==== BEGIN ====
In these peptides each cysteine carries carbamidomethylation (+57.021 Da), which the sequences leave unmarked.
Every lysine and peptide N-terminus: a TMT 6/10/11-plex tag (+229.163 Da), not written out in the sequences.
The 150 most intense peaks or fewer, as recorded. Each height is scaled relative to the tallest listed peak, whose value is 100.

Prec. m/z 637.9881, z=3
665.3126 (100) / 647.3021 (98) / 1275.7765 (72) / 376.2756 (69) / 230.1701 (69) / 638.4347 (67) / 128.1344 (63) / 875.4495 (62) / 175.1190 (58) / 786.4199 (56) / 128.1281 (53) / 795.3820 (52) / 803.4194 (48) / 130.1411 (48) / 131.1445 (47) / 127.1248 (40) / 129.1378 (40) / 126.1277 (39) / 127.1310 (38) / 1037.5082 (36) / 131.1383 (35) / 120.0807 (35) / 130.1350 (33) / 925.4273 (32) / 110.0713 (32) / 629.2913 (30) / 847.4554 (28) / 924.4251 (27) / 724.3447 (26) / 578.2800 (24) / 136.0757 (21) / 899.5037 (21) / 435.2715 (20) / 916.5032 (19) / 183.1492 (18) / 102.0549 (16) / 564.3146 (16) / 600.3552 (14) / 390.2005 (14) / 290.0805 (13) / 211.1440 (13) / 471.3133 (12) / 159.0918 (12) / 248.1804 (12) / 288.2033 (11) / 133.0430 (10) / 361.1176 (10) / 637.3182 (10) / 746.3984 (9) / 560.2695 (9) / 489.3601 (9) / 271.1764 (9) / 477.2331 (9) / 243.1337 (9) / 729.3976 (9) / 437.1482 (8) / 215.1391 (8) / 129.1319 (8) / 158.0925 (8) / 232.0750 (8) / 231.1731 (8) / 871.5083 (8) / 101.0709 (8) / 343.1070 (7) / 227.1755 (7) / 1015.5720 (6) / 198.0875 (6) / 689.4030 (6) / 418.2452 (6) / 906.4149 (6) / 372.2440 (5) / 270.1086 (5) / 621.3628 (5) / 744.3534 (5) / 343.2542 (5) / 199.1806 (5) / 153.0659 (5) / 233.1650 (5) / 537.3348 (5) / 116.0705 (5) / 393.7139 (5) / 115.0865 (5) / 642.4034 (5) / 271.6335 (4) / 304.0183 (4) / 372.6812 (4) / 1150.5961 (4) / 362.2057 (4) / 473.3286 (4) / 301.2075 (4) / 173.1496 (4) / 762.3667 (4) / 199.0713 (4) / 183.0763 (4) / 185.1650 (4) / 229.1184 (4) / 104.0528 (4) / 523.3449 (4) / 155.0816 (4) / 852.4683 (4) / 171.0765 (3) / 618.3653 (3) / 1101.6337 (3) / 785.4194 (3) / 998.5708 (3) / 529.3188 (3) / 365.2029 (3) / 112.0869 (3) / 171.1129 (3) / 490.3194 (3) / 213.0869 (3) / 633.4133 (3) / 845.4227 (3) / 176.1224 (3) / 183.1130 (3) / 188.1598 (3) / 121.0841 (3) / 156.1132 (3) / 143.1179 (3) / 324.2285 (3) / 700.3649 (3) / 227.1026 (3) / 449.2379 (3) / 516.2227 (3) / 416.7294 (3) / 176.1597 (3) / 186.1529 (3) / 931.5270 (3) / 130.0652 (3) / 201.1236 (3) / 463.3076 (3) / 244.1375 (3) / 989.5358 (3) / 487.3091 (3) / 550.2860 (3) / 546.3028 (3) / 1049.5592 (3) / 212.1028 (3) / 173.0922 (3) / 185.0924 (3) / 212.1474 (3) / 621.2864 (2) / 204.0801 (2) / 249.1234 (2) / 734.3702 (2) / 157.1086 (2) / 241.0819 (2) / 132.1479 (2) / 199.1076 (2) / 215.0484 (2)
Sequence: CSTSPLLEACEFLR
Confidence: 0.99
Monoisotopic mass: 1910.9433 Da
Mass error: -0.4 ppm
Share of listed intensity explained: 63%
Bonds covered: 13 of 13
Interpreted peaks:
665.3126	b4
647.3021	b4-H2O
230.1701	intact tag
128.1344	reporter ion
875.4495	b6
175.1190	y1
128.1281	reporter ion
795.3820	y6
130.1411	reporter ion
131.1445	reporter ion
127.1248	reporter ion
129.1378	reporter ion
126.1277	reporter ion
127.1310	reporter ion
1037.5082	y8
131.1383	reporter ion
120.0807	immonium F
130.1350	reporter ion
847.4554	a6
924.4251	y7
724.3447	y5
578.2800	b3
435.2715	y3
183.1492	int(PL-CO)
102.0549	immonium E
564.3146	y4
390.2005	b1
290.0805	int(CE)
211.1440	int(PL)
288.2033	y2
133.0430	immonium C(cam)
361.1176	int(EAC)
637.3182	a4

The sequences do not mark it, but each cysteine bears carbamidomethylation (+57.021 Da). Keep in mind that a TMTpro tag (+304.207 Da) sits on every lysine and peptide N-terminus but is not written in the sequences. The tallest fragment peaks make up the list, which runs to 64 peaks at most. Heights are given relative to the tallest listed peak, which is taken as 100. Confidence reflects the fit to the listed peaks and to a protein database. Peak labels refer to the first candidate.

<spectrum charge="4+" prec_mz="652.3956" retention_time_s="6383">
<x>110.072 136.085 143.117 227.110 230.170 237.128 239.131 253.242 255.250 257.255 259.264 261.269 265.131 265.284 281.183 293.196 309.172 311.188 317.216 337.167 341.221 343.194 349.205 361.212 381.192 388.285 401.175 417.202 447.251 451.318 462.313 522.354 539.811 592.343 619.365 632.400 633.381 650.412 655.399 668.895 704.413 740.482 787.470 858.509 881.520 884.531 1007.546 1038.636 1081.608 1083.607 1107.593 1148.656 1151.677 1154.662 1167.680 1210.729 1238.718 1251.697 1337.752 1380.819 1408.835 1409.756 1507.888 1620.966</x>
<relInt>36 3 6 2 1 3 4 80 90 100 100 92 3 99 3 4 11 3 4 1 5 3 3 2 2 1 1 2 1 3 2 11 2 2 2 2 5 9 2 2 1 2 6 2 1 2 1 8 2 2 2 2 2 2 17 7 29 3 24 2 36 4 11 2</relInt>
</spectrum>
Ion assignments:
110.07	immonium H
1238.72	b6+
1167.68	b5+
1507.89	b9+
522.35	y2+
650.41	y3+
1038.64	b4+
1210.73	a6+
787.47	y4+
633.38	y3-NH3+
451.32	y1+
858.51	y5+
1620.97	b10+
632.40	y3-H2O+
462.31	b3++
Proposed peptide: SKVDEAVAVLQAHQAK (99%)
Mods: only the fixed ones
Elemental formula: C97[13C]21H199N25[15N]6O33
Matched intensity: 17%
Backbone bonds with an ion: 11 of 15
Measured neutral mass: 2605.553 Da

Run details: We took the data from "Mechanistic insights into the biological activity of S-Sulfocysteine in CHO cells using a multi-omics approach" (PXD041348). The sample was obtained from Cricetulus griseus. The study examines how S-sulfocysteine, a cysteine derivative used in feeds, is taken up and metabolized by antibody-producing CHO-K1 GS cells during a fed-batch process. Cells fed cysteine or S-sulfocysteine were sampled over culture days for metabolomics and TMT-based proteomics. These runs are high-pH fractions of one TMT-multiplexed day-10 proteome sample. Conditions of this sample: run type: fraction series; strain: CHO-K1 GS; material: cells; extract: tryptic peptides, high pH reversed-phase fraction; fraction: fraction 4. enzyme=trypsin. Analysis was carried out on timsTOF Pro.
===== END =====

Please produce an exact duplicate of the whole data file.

In these peptides each cysteine carries carbamidomethylation (+57.021 Da), which the sequences leave unmarked.
Every lysine and peptide N-terminus: a TMT 6/10/11-plex tag (+229.163 Da), not written out in the sequences.
The 150 most intense peaks or fewer, as recorded. Each height is scaled relative to the tallest listed peak, whose value is 100.

Prec. m/z 637.9881, z=3
665.3126 (100) / 647.3021 (98) / 1275.7765 (72) / 376.2756 (69) / 230.1701 (69) / 638.4347 (67) / 128.1344 (63) / 875.4495 (62) / 175.1190 (58) / 786.4199 (56) / 128.1281 (53) / 795.3820 (52) / 803.4194 (48) / 130.1411 (48) / 131.1445 (47) / 127.1248 (40) / 129.1378 (40) / 126.1277 (39) / 127.1310 (38) / 1037.5082 (36) / 131.1383 (35) / 120.0807 (35) / 130.1350 (33) / 925.4273 (32) / 110.0713 (32) / 629.2913 (30) / 847.4554 (28) / 924.4251 (27) / 724.3447 (26) / 578.2800 (24) / 136.0757 (21) / 899.5037 (21) / 435.2715 (20) / 916.5032 (19) / 183.1492 (18) / 102.0549 (16) / 564.3146 (16) / 600.3552 (14) / 390.2005 (14) / 290.0805 (13) / 211.1440 (13) / 471.3133 (12) / 159.0918 (12) / 248.1804 (12) / 288.2033 (11) / 133.0430 (10) / 361.1176 (10) / 637.3182 (10) / 746.3984 (9) / 560.2695 (9) / 489.3601 (9) / 271.1764 (9) / 477.2331 (9) / 243.1337 (9) / 729.3976 (9) / 437.1482 (8) / 215.1391 (8) / 129.1319 (8) / 158.0925 (8) / 232.0750 (8) / 231.1731 (8) / 871.5083 (8) / 101.0709 (8) / 343.1070 (7) / 227.1755 (7) / 1015.5720 (6) / 198.0875 (6) / 689.4030 (6) / 418.2452 (6) / 906.4149 (6) / 372.2440 (5) / 270.1086 (5) / 621.3628 (5) / 744.3534 (5) / 343.2542 (5) / 199.1806 (5) / 153.0659 (5) / 233.1650 (5) / 537.3348 (5) / 116.0705 (5) / 393.7139 (5) / 115.0865 (5) / 642.4034 (5) / 271.6335 (4) / 304.0183 (4) / 372.6812 (4) / 1150.5961 (4) / 362.2057 (4) / 473.3286 (4) / 301.2075 (4) / 173.1496 (4) / 762.3667 (4) / 199.0713 (4) / 183.0763 (4) / 185.1650 (4) / 229.1184 (4) / 104.0528 (4) / 523.3449 (4) / 155.0816 (4) / 852.4683 (4) / 171.0765 (3) / 618.3653 (3) / 1101.6337 (3) / 785.4194 (3) / 998.5708 (3) / 529.3188 (3) / 365.2029 (3) / 112.0869 (3) / 171.1129 (3) / 490.3194 (3) / 213.0869 (3) / 633.4133 (3) / 845.4227 (3) / 176.1224 (3) / 183.1130 (3) / 188.1598 (3) / 121.0841 (3) / 156.1132 (3) / 143.1179 (3) / 324.2285 (3) / 700.3649 (3) / 227.1026 (3) / 449.2379 (3) / 516.2227 (3) / 416.7294 (3) / 176.1597 (3) / 186.1529 (3) / 931.5270 (3) / 130.0652 (3) / 201.1236 (3) / 463.3076 (3) / 244.1375 (3) / 989.5358 (3) / 487.3091 (3) / 550.2860 (3) / 546.3028 (3) / 1049.5592 (3) / 212.1028 (3) / 173.0922 (3) / 185.0924 (3) / 212.1474 (3) / 621.2864 (2) / 204.0801 (2) / 249.1234 (2) / 734.3702 (2) / 157.1086 (2) / 241.0819 (2) / 132.1479 (2) / 199.1076 (2) / 215.0484 (2)
Sequence: CSTSPLLEACEFLR
Confidence: 0.99
Monoisotopic mass: 1910.9433 Da
Mass error: -0.4 ppm
Share of listed intensity explained: 63%
Bonds covered: 13 of 13
Interpreted peaks:
665.3126	b4
647.3021	b4-H2O
230.1701	intact tag
128.1344	reporter ion
875.4495	b6
175.1190	y1
128.1281	reporter ion
795.3820	y6
130.1411	reporter ion
131.1445	reporter ion
127.1248	reporter ion
129.1378	reporter ion
126.1277	reporter ion
127.1310	reporter ion
1037.5082	y8
131.1383	reporter ion
120.0807	immonium F
130.1350	reporter ion
847.4554	a6
924.4251	y7
724.3447	y5
578.2800	b3
435.2715	y3
183.1492	int(PL-CO)
102.0549	immonium E
564.3146	y4
390.2005	b1
290.0805	int(CE)
211.1440	int(PL)
288.2033	y2
133.0430	immonium C(cam)
361.1176	int(EAC)
637.3182	a4

The sequences do not mark it, but each cysteine bears carbamidomethylation (+57.021 Da). Keep in mind that a TMTpro tag (+304.207 Da) sits on every lysine and peptide N-terminus but is not written in the sequences. The tallest fragment peaks make up the list, which runs to 64 peaks at most. Heights are given relative to the tallest listed peak, which is taken as 100. Confidence reflects the fit to the listed peaks and to a protein database. Peak labels refer to the first candidate.

<spectrum charge="4+" prec_mz="652.3956" retention_time_s="6383">
<x>110.072 136.085 143.117 227.110 230.170 237.128 239.131 253.242 255.250 257.255 259.264 261.269 265.131 265.284 281.183 293.196 309.172 311.188 317.216 337.167 341.221 343.194 349.205 361.212 381.192 388.285 401.175 417.202 447.251 451.318 462.313 522.354 539.811 592.343 619.365 632.400 633.381 650.412 655.399 668.895 704.413 740.482 787.470 858.509 881.520 884.531 1007.546 1038.636 1081.608 1083.607 1107.593 1148.656 1151.677 1154.662 1167.680 1210.729 1238.718 1251.697 1337.752 1380.819 1408.835 1409.756 1507.888 1620.966</x>
<relInt>36 3 6 2 1 3 4 80 90 100 100 92 3 99 3 4 11 3 4 1 5 3 3 2 2 1 1 2 1 3 2 11 2 2 2 2 5 9 2 2 1 2 6 2 1 2 1 8 2 2 2 2 2 2 17 7 29 3 24 2 36 4 11 2</relInt>
</spectrum>
Ion assignments:
110.07	immonium H
1238.72	b6+
1167.68	b5+
1507.89	b9+
522.35	y2+
650.41	y3+
1038.64	b4+
1210.73	a6+
787.47	y4+
633.38	y3-NH3+
451.32	y1+
858.51	y5+
1620.97	b10+
632.40	y3-H2O+
462.31	b3++
Proposed peptide: SKVDEAVAVLQAHQAK (99%)
Mods: only the fixed ones
Elemental formula: C97[13C]21H199N25[15N]6O33
Matched intensity: 17%
Backbone bonds with an ion: 11 of 15
Measured neutral mass: 2605.553 Da

Run details: We took the data from "Mechanistic insights into the biological activity of S-Sulfocysteine in CHO cells using a multi-omics approach" (PXD041348). The sample was obtained from Cricetulus griseus. The study examines how S-sulfocysteine, a cysteine derivative used in feeds, is taken up and metabolized by antibody-producing CHO-K1 GS cells during a fed-batch process. Cells fed cysteine or S-sulfocysteine were sampled over culture days for metabolomics and TMT-based proteomics. These runs are high-pH fractions of one TMT-multiplexed day-10 proteome sample. Conditions of this sample: run type: fraction series; strain: CHO-K1 GS; material: cells; extract: tryptic peptides, high pH reversed-phase fraction; fraction: fraction 4. enzyme=trypsin. Analysis was carried out on timsTOF Pro.